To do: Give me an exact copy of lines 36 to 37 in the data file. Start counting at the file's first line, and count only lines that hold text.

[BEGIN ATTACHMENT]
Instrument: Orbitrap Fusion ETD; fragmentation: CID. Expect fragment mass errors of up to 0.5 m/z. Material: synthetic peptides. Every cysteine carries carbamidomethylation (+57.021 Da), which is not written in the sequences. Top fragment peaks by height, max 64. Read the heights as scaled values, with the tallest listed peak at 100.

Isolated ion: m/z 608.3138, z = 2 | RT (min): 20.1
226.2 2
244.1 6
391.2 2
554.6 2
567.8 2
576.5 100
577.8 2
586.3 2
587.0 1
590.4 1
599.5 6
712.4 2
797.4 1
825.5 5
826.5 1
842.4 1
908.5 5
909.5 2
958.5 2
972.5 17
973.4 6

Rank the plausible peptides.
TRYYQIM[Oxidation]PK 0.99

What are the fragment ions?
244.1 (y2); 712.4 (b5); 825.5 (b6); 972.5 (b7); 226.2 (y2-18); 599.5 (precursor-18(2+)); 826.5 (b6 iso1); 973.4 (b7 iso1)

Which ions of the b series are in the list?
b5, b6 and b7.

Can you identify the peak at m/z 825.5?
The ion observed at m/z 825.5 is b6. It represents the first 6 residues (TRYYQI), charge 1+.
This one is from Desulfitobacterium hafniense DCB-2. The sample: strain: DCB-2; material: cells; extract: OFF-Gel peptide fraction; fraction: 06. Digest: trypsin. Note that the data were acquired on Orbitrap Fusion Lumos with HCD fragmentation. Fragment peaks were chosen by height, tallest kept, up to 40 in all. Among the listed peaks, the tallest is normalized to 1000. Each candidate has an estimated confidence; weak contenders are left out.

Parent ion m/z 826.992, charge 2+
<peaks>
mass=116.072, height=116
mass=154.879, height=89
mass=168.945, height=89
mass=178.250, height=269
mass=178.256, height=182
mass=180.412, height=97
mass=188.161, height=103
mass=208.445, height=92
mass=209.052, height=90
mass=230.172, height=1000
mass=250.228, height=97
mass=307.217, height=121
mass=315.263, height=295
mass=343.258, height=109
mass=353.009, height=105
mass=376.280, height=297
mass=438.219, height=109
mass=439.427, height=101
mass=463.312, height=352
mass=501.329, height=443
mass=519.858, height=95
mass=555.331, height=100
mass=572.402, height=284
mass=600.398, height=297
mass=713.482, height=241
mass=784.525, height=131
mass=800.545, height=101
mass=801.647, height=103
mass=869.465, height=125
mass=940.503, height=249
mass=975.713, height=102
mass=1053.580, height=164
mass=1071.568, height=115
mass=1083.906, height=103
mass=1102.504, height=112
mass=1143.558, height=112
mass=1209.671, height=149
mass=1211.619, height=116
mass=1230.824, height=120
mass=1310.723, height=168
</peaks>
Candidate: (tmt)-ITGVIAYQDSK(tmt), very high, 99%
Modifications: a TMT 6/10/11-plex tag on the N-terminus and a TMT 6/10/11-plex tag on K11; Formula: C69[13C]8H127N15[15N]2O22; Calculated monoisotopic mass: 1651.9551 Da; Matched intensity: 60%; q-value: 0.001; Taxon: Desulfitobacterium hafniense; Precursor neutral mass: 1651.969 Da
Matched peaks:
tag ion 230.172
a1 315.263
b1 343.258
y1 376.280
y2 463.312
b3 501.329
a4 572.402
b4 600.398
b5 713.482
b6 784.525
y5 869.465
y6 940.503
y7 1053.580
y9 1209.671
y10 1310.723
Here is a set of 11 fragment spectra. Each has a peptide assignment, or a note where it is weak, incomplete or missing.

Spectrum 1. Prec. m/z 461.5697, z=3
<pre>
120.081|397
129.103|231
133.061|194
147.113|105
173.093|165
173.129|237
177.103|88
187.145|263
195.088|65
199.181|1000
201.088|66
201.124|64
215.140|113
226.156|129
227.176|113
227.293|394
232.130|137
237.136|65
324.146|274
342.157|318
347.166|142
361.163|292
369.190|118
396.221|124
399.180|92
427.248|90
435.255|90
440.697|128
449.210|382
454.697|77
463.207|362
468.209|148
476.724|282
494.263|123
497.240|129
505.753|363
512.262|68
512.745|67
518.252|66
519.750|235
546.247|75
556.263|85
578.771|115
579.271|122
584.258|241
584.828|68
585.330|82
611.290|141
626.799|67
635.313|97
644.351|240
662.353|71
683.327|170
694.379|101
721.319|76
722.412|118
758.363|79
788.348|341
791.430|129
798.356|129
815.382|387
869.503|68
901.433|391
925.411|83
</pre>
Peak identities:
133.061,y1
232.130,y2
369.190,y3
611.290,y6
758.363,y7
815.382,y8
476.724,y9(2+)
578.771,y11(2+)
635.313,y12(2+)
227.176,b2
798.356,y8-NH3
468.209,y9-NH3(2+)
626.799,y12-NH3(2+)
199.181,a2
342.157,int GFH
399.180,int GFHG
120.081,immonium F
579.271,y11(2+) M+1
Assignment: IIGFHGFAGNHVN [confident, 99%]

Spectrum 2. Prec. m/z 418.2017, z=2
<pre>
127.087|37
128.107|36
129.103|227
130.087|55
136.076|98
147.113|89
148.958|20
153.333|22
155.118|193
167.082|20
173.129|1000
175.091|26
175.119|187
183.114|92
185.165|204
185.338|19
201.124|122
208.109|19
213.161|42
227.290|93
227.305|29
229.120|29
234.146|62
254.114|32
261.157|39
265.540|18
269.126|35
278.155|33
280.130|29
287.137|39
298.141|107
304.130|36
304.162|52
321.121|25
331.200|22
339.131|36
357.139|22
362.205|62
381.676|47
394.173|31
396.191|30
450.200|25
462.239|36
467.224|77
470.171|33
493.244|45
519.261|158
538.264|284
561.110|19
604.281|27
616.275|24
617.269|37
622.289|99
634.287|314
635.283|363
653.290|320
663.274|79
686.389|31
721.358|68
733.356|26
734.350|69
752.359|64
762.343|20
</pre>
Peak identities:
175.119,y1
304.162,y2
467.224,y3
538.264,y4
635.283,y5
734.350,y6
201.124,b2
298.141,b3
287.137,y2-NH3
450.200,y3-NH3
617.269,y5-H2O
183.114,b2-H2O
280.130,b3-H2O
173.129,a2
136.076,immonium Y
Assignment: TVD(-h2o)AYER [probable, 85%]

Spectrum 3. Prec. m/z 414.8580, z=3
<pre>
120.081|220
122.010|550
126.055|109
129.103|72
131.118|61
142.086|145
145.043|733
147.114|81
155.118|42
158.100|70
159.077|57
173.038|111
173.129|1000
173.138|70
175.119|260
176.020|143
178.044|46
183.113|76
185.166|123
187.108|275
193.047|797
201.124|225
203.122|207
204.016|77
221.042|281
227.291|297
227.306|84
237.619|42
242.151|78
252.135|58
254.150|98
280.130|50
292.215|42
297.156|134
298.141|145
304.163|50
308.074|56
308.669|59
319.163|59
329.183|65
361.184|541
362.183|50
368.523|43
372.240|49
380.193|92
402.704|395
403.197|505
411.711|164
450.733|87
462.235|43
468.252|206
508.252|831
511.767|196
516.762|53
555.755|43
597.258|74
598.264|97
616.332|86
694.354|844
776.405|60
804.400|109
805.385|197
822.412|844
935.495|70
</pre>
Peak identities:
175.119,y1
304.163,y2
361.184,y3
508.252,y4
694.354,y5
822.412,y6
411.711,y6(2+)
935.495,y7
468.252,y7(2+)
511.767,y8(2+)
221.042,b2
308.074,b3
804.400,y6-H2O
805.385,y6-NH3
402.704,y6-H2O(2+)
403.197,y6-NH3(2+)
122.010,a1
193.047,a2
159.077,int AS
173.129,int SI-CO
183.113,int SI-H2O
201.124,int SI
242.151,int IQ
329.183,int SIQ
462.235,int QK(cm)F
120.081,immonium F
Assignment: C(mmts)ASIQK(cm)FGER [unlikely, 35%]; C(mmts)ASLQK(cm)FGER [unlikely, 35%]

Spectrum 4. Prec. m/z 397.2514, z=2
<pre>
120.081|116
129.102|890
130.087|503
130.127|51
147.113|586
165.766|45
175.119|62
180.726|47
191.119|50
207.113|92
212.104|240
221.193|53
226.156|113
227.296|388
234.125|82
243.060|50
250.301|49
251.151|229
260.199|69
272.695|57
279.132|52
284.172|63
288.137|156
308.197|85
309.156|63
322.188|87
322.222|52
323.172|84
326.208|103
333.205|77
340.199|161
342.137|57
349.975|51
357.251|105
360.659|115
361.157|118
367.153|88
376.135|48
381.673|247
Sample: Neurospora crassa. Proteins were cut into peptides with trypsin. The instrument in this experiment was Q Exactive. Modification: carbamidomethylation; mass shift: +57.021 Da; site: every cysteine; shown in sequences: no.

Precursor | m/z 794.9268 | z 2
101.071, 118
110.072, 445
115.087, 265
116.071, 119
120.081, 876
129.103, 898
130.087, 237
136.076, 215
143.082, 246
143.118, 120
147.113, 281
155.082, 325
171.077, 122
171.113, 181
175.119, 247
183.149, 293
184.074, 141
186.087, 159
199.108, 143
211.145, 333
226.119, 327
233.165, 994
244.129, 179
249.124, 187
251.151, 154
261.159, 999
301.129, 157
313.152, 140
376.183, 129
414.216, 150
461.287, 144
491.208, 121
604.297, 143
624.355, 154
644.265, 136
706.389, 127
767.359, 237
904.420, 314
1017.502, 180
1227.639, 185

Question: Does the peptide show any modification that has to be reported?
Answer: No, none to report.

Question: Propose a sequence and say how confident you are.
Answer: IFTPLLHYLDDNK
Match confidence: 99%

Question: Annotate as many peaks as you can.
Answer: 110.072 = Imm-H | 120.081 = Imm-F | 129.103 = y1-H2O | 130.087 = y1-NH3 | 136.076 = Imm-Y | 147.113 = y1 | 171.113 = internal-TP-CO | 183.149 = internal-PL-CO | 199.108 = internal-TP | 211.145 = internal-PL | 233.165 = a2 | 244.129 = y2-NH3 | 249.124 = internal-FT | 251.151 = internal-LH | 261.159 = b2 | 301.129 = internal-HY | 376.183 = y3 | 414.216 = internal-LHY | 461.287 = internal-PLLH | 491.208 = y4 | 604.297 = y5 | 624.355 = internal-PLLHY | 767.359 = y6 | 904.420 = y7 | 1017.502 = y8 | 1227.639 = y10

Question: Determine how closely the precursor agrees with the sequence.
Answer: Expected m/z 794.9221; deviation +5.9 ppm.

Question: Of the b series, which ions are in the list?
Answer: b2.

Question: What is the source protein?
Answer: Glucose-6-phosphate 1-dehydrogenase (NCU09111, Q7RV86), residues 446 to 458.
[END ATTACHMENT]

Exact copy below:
mass=154.879, height=89
mass=168.945, height=89